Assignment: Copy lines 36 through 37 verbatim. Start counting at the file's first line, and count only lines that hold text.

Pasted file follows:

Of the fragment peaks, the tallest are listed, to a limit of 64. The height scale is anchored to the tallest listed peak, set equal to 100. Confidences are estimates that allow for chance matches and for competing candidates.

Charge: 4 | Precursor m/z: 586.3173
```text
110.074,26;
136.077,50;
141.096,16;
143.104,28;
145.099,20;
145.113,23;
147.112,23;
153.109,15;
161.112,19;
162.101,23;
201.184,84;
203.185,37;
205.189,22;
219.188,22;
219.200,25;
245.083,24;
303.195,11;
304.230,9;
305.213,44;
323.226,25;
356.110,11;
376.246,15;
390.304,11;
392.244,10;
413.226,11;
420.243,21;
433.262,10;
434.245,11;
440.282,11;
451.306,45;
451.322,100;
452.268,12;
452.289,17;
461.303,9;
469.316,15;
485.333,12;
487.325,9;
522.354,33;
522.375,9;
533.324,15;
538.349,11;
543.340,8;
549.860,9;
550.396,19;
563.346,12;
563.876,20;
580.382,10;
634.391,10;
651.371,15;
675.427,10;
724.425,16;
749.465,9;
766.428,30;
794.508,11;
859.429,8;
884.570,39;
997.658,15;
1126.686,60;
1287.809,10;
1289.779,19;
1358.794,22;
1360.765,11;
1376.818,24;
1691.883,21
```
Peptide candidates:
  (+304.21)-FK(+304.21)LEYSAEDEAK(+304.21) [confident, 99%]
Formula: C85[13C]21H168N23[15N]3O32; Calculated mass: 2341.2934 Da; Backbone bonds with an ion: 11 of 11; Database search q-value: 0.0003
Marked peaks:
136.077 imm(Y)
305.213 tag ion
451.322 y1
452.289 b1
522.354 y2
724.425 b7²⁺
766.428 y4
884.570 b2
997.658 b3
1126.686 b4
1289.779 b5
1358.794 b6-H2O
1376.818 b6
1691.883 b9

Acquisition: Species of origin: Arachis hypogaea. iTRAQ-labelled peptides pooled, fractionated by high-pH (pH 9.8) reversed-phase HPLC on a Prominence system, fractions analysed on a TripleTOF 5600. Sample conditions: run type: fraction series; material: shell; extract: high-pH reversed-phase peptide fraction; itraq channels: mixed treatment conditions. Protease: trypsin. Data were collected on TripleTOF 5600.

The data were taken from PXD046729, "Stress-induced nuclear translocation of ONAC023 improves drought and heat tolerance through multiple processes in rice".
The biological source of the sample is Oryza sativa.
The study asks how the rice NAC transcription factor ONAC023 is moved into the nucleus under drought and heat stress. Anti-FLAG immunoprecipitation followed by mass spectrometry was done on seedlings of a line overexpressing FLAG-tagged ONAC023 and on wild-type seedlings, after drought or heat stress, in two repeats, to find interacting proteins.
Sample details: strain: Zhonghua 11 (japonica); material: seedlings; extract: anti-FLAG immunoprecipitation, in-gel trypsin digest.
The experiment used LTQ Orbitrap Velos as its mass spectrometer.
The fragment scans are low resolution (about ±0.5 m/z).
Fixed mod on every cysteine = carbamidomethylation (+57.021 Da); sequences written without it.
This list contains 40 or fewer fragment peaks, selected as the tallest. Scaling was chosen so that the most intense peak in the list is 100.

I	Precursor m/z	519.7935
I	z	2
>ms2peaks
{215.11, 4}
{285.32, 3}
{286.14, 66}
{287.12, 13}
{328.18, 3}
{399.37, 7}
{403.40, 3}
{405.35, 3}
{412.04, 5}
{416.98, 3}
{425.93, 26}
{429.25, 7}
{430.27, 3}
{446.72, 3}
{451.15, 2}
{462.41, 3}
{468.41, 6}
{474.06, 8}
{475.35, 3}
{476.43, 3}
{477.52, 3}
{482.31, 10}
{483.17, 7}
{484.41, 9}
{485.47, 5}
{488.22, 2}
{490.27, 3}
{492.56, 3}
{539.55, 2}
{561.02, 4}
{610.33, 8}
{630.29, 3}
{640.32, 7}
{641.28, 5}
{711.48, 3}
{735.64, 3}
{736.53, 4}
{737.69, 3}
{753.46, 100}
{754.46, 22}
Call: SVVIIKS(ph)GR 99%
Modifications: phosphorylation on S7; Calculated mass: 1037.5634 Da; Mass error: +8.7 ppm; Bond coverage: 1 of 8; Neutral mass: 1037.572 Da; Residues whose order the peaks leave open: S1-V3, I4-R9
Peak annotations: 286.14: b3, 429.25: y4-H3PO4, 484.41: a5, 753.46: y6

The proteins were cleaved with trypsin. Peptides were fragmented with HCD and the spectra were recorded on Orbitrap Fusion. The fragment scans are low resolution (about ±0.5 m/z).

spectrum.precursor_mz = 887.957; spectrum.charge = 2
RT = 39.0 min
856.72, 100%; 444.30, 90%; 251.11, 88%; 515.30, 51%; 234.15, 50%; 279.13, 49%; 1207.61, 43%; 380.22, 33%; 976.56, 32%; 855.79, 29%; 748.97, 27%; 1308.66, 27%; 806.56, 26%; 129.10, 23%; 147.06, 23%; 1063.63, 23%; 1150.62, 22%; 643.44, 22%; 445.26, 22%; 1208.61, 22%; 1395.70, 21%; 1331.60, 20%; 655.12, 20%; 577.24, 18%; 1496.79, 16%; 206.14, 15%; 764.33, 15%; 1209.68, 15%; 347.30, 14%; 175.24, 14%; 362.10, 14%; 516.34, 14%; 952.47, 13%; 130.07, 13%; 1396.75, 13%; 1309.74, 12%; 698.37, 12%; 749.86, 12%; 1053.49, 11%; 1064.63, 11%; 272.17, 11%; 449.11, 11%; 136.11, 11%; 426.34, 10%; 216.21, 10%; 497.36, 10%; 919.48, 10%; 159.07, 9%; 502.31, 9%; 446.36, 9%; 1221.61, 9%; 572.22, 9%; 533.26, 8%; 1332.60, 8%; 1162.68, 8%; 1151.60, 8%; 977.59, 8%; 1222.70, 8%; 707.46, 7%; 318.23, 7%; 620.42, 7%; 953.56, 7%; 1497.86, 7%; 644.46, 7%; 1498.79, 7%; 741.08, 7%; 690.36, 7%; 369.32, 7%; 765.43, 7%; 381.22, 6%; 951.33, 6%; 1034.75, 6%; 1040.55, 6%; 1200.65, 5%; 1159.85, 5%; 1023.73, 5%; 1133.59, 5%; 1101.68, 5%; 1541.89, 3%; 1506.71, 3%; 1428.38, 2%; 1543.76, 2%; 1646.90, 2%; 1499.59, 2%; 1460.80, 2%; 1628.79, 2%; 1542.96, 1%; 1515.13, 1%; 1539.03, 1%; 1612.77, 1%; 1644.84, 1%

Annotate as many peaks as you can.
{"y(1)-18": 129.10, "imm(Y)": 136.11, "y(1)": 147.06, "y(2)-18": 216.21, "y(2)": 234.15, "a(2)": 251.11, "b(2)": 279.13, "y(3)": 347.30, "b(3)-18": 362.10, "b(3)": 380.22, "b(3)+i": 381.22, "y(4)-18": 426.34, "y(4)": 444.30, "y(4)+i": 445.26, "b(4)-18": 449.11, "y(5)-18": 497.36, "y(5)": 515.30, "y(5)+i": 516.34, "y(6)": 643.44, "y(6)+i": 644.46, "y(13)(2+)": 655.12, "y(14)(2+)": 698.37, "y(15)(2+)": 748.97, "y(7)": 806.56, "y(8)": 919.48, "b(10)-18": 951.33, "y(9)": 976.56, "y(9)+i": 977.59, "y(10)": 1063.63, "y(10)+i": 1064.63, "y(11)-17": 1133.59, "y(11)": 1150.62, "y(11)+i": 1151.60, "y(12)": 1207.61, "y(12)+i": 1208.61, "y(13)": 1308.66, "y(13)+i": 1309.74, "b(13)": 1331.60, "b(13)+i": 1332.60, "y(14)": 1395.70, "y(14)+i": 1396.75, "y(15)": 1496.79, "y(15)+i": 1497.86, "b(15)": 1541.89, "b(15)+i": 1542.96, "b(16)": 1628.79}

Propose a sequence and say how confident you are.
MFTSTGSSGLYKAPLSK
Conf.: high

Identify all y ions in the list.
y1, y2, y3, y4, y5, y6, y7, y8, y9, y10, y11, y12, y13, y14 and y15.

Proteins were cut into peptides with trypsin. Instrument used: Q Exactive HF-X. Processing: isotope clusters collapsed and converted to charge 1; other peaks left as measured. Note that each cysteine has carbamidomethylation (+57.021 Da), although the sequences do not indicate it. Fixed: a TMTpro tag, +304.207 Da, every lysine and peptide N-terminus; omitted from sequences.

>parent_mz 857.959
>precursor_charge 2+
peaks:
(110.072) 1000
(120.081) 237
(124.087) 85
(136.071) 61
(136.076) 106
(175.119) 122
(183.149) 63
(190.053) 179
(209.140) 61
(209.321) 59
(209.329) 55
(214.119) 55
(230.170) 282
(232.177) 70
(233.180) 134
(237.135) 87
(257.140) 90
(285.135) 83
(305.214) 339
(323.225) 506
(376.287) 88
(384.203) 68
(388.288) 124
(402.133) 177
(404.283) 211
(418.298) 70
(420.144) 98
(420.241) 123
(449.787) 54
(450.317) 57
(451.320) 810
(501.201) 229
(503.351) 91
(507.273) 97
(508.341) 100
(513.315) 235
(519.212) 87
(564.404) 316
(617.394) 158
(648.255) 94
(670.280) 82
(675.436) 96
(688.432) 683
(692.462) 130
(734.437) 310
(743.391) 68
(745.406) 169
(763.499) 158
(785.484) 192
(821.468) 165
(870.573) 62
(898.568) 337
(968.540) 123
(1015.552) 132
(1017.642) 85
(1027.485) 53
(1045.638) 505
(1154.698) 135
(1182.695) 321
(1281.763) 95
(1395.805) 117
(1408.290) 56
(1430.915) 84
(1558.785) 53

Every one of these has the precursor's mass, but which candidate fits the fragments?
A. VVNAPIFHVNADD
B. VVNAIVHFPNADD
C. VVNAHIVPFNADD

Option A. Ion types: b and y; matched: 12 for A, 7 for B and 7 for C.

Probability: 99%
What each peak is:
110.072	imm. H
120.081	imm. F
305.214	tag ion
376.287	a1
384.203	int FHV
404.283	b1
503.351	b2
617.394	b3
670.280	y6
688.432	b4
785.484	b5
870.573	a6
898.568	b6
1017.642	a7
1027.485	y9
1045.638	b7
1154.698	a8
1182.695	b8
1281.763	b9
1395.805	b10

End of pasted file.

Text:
452.289,17;
461.303,9;